New head librarian's arrival among changes at Salem library

Salem - In the middle of the busy summer reading season, the Salem Free Library is preparing for changes.

The results of a survey of library patrons were published on July 3 and provided positive feedback from the community, as well as opportunities for improvement.

Some such changes the library is already working toward, starting with the hiring of a new head librarian, Rachel Gaither, who will begin Aug. 1. The library board of directors narrowed down a field of fifteen candidates before selecting Gaither, who the board said "emerged as a clear choice."

Gaither has more than 14 years of experience working in libraries and holds master's degrees in both library science and business administration, according to First Selectman Kevin Lyden. She has experience working in both public and academic libraries, according to the Carl Nawraki, chairman of the Friends of Salem Free Library.

"After a while, it's good to have a fresh set of eyes looking at things," said Nawraki, who believes Gaither will bring new ideas and an understanding of the importance of technology to the library. The Friends will hold a meet and great for the new librarian on Aug. 14.

"I see the library as continuing to be a major community resource for the town," said library board Chairman Leonard Giambra. "There were over 300 programs presented at the library last year."

Lyden called the facility a "combination library and community center" and said that it has maintained its levels and standards of services and "has not in any way slacked off" in the gap between head librarians.

"I think things have been going smoothly," said technical manager and interim head librarian Pat Aldrich. "We don't want it to negatively affect our patrons."

In fact, Aldrich said, certain programs have been more popular than ever. "We've been very busy," she said. "Our children's programs are filled and we actually added a whole batch more programs because they had filled so quickly."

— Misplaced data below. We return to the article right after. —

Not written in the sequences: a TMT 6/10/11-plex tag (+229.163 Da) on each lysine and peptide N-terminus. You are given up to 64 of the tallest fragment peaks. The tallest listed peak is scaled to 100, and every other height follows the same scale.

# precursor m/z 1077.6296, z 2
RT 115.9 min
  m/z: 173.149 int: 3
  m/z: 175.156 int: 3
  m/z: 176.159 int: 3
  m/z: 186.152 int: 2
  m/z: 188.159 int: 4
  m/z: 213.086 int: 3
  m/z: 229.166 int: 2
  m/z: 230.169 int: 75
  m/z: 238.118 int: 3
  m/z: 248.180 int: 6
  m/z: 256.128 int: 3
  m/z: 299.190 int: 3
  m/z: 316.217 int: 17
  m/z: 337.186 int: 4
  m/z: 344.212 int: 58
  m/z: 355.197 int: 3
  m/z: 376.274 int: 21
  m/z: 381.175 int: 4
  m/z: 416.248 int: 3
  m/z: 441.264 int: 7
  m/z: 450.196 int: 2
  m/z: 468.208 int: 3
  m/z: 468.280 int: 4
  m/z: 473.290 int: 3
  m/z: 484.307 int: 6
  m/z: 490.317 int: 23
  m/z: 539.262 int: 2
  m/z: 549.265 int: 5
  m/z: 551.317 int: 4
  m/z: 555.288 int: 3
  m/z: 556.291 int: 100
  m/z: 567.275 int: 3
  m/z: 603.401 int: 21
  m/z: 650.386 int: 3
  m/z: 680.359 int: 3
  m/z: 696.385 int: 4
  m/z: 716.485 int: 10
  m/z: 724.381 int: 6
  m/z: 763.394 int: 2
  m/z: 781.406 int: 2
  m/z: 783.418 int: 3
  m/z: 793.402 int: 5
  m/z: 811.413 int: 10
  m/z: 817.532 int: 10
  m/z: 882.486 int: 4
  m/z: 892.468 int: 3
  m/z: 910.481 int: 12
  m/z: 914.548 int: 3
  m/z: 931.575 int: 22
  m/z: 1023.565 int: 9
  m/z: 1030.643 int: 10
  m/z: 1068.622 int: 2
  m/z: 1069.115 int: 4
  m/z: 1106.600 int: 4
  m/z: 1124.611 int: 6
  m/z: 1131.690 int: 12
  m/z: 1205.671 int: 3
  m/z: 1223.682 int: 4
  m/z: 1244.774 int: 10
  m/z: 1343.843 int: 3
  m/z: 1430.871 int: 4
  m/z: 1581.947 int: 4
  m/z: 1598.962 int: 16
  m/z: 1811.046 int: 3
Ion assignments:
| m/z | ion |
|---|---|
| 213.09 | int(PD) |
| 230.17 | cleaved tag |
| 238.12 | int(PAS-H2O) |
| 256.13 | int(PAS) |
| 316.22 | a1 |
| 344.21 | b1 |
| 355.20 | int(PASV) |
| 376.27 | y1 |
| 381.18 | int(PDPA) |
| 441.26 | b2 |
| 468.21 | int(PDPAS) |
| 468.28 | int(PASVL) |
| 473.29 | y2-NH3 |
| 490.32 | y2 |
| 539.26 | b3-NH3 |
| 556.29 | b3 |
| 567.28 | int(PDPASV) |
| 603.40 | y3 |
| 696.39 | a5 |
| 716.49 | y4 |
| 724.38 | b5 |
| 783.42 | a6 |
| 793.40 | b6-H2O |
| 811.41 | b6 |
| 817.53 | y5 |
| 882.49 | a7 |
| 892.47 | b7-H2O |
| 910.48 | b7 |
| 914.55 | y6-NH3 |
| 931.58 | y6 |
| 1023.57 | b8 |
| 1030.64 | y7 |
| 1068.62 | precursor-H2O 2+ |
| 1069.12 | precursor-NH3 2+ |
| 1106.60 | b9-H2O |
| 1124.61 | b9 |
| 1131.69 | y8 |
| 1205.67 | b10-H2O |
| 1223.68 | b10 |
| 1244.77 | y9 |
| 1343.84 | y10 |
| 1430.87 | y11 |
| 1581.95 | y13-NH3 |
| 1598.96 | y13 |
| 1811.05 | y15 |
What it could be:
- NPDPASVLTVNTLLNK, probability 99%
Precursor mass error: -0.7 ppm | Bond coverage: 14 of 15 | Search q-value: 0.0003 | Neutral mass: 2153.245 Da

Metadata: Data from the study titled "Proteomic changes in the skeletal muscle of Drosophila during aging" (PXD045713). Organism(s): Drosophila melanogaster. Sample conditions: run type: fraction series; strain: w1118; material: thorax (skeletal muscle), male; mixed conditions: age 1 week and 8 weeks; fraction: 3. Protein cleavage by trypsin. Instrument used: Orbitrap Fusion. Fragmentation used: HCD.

While children's programs remain active, the recently released results of the library survey, which was completed before former head librarian Jackie Hemond resigned, show general contentment with the library, but also an interest in increased programs for adults.

Ninety percent of the 350 survey responses stated that they agree or strongly agree that the library is clean and comfortable; the staff is available, courteous, knowledgeable and helpful; the parking is easy; and they usually find what they are looking for. Still, 56 percent of respondents expressed interest in seeing more programs for adults, and "significant minorities" expressing interest in increased reading material for adults, an improved collection of e-books, audio books and DVDs for adults, as well a 10 a.m. opening time Monday through Friday and the addition of a children's section manager to the staff.

One change already being made is the addition of an automated people counter. The people counter will provide a more accurate account of how many people patronize the library and will replace the current method of manually counting people as they come into the library. Library attendance statistics are required by the state and can affect the library's ability to receive state funding, Aldrich said.

"The busiest times are when it's hard to focus on who's coming in and out, so I don't think it was particularly accurate," Aldrich said. "We receive money from the state based on our usage."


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